There is something that God does for me before a crisis–when I can see the giant, dark waves coming and feel the sand beginning to wash out beneath me. He allows me, always, a brief time with friends. The quickest of rejuvenations–not weeks on a beach, not even lingering dinners–just quick reminders: You also have this.
You have someone who smiles the second they see you. Who rearranges their schedule, welcomes you with snacks, wakes their slumbering kids, sits everyone in comfy chairs and lets you, for a moment, forget that offshore the waves are rising, and soon enough, they will be crashing.
I did that in August–sat in my favorite chair in my friend Lynn’s house, some 260 miles from mine. I petted her dog, joked with her kids, ate a donut.
Then it was time to go home.
I didn’t want to, really. Major medical crisis #4 was at home. I wanted to stay away, to wander around Atlanta, to go to Lenox Square–just as I had in college–and look idly at every single purse in Macy’s. To stand there and feel their leather, to peer inside, looking for those with quality liners–because a cheerful purse lining is one of life’s unnoticed and unmentioned little pleasures. I wanted to eat a pretzel and people watch. To distract myself with the whorls of people and the chortling children.
I was still deciding–home or the mall?–as Lynn walked me to my car. “Go home and go to the Y–walking at the Y will be better for you than looking at purses,” she said, patting the roof of the car.
And I obeyed.
I tell Greg that I wish I knew how many times I have ridden home from Atlanta, taken I-75 to US-82. I want a count because I love that drive–a few times, I have even taken it as a 500-mile day trip, running up to visit museums. For me, those miles are full of good memories with family and friends–now, almost a half a century’s worth. There are places between Cordele and Tifton where there is big sky. There are cows on low hills. There is my favorite pond near Alapaha–at sunset, with the wading birds and cypress trees, there’s almost nowhere prettier.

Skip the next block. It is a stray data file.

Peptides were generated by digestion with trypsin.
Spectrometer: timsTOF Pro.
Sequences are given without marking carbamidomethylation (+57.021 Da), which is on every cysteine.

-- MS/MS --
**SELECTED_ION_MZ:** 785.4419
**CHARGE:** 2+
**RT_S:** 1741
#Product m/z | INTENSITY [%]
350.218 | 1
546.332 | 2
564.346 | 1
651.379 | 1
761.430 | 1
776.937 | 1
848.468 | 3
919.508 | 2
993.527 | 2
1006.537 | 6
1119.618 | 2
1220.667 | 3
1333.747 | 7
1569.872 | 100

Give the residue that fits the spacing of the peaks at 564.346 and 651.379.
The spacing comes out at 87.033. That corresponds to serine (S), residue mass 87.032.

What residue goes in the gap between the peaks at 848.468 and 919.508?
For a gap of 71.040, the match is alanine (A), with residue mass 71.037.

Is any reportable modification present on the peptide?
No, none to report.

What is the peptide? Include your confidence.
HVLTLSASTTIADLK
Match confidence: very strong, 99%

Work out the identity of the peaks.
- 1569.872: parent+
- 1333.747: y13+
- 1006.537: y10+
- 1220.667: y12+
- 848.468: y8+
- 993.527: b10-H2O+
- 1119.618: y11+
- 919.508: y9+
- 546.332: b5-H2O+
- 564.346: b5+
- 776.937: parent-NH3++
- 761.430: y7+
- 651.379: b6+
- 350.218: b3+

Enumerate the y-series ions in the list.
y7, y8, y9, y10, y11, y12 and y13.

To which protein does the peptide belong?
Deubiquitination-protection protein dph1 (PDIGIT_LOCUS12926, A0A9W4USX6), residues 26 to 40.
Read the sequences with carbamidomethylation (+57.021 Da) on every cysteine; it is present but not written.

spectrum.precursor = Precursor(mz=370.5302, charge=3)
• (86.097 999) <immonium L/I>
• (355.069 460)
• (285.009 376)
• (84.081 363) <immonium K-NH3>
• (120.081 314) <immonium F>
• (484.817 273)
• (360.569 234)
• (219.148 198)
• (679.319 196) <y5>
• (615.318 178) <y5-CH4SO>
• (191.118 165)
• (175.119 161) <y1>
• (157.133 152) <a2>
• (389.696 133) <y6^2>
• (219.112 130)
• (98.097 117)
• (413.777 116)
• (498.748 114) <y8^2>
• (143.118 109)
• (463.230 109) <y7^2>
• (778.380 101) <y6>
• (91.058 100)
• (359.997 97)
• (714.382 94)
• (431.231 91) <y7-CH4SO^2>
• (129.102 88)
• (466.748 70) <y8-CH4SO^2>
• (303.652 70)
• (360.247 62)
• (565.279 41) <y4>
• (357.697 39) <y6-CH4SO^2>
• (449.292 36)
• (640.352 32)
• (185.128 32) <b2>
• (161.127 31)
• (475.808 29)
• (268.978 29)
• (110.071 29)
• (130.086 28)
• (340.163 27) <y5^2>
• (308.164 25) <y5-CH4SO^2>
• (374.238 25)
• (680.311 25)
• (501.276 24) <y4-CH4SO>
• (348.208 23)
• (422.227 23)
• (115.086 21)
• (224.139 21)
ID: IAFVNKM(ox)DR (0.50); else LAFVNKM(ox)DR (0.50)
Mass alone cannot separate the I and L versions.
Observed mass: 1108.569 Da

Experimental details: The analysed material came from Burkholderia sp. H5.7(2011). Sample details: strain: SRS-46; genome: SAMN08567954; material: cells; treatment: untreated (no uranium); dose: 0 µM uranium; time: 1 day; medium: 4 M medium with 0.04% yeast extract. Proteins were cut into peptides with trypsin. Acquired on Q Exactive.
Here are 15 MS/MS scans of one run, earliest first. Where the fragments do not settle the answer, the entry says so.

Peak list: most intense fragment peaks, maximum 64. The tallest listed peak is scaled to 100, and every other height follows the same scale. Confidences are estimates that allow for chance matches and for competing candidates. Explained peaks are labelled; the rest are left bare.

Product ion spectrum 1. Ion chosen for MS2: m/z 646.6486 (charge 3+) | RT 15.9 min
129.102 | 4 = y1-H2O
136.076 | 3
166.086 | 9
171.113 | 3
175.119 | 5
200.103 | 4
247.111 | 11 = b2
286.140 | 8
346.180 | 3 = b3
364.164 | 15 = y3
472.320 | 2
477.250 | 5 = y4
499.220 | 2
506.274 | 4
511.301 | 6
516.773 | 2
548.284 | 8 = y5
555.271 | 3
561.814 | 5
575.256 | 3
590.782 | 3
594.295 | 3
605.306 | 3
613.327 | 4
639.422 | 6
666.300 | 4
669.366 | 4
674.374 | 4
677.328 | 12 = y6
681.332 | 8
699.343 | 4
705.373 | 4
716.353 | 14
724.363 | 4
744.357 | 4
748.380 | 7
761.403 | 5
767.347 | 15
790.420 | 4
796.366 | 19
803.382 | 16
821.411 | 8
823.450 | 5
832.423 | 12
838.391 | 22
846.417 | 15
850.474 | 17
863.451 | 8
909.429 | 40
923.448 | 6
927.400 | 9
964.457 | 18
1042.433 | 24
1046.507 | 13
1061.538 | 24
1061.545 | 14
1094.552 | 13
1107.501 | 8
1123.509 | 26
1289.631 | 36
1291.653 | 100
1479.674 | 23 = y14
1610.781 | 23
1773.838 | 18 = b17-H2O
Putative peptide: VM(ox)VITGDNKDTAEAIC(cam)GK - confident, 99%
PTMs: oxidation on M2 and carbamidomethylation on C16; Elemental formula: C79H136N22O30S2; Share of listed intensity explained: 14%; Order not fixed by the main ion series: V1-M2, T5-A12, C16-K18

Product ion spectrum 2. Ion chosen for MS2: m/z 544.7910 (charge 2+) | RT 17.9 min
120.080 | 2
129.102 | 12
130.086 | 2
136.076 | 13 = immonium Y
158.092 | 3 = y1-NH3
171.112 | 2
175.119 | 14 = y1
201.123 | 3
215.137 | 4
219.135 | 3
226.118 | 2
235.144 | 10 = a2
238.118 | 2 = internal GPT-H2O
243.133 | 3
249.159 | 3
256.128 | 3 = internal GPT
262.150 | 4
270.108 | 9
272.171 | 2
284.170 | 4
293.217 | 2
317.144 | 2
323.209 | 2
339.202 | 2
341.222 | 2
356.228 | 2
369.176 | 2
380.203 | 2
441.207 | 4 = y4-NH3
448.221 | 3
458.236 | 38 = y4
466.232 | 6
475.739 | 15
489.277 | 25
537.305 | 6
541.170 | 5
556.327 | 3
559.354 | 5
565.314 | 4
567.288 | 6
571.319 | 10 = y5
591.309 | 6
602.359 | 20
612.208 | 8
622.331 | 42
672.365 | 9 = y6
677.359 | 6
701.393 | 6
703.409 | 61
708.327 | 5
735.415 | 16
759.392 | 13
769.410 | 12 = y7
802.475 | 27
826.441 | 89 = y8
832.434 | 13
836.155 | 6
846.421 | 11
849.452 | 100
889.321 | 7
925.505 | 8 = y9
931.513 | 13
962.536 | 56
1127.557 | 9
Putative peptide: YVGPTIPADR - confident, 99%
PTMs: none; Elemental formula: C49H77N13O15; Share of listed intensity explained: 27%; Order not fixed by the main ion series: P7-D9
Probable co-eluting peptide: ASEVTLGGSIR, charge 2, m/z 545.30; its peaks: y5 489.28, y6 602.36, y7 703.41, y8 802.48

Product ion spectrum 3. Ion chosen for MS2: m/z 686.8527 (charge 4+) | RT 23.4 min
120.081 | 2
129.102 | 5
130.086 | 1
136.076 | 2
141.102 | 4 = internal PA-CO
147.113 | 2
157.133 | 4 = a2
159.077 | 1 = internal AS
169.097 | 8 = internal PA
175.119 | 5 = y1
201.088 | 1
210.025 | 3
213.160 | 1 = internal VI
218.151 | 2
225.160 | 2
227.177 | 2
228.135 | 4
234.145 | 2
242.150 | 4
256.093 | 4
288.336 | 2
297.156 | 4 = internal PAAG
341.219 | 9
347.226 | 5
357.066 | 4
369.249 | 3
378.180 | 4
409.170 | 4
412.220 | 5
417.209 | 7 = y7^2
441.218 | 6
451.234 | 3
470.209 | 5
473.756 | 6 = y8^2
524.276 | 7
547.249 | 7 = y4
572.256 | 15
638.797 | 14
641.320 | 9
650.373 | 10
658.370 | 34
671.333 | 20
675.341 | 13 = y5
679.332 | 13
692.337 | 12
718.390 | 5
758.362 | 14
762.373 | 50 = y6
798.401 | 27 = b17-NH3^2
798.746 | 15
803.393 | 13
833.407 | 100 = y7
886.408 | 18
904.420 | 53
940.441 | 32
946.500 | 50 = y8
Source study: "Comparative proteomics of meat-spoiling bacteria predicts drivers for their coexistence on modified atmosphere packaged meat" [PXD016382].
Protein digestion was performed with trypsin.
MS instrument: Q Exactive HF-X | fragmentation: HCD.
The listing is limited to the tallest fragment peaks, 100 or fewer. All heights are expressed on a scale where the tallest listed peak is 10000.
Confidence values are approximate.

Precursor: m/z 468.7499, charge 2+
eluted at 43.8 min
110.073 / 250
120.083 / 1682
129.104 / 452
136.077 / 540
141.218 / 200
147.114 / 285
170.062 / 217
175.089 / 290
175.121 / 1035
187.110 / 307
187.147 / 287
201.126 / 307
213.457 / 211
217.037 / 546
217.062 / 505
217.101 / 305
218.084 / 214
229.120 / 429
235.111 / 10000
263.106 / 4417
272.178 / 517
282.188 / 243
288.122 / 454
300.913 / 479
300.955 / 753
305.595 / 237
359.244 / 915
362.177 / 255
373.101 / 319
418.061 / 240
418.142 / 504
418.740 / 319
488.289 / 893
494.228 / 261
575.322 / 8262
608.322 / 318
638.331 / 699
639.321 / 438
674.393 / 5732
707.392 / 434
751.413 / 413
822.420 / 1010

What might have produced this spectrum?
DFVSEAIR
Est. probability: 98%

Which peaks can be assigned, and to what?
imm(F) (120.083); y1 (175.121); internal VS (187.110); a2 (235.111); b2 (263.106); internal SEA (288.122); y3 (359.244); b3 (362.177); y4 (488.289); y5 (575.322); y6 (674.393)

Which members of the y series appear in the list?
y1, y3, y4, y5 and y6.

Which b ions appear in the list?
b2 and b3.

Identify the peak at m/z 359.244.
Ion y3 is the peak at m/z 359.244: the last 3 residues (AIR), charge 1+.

Sometimes I just pull over and let myself look.
That Sunday, traffic was light. As I sang along with Jason Aldean on Pandora and drank my Dr. Pepper, I suddenly thought, “I am driving 70 MPH toward a place that I do not want to go.“
But the reprieve, I knew, was over.
I teach school–I spend seven hours a day with teens who have not yet found their paths. They are still young enough to say things like, “I will never have a boss,” to think that eight dollars an hour is a lot of money, to believe that a fast car will bring them happiness.
But adulthood–especially when combined with tragedy, as most adulthoods are–will blow those illusions away. Even those we need, the things we want to believe.
That’s amazing, isn’t it? We adults routinely do things we do not want to do, things that are so difficult. We go back to school at night; we relocate to help sick parents; we put our own dreams on hold for others; we face horrors–from bankruptcies to the deaths of children, things that are so terrible that we cannot even put them into words.
We face things that we know are going to break and destroy us–but we keep our faces forward and we keep walking.
That is what it’s so insane to me about the Christian faith: we can continue to walk.
There’s no need to run away when we know that God is with us–when we have been assured that He is in the bottom of the ocean, on the rocky cliffs, in the low valleys–when we know to the very core of our souls that we are never alone, well, then we can walk.
(Note: I hate that some in the modern church make it seem like there is an epiphany-level of Christianity where everyone automatically feels perfect/better. Because I have never felt whole or complete, like my “God-shaped hole” (the one that the song says is “in all of us”) has been entirely filled. And the fact that I didn’t feel like holding my head high and shoulders back used to bother me–but I now see God also values the walking itself.)
There was so much blue sky that day. I love a blue sky, white cloud day, and on that drive home, I felt fed by it. Like God was saying, “Remember, I do this,” like He was painting pictures for me to remember on the long days in the hospital, letting me store up comfort for the walk I didn’t want to take.
There is, after all, nothing in us that wants to spend days 39-45 in a hospital. Greg doesn’t want to have his sternum “sawed in half” now–or again in twelve years. We don’t want to miss work. We don’t want the bills or the stress or the sorrow or the pain.
But in three days, we will be in our third hospital. The surgery will go better than expected. In ICU, he will do so well that the doctors and nurses will marvel, as they always do. We will watch Fox News and I will make sure the nurses wash their hands and give him good pain medication and the CNAs bring him ice, and I will ask the custodians about their grandchildren and the cafeteria workers about their kids and thank the orderlies when they bring me blankets.
When I am sad, when it is all just too much, I will go to the lobby where the exultant new mothers sit in wheelchairs cradling their sweet babies, waiting to go home. I will watch their husbands strap the tiny babies’ carseats in, then turn and carefully help their wives into the cars.
Again and again, I will watch as new families leave the hospital, and I will be so happy–because my God in his mercy allows that, too.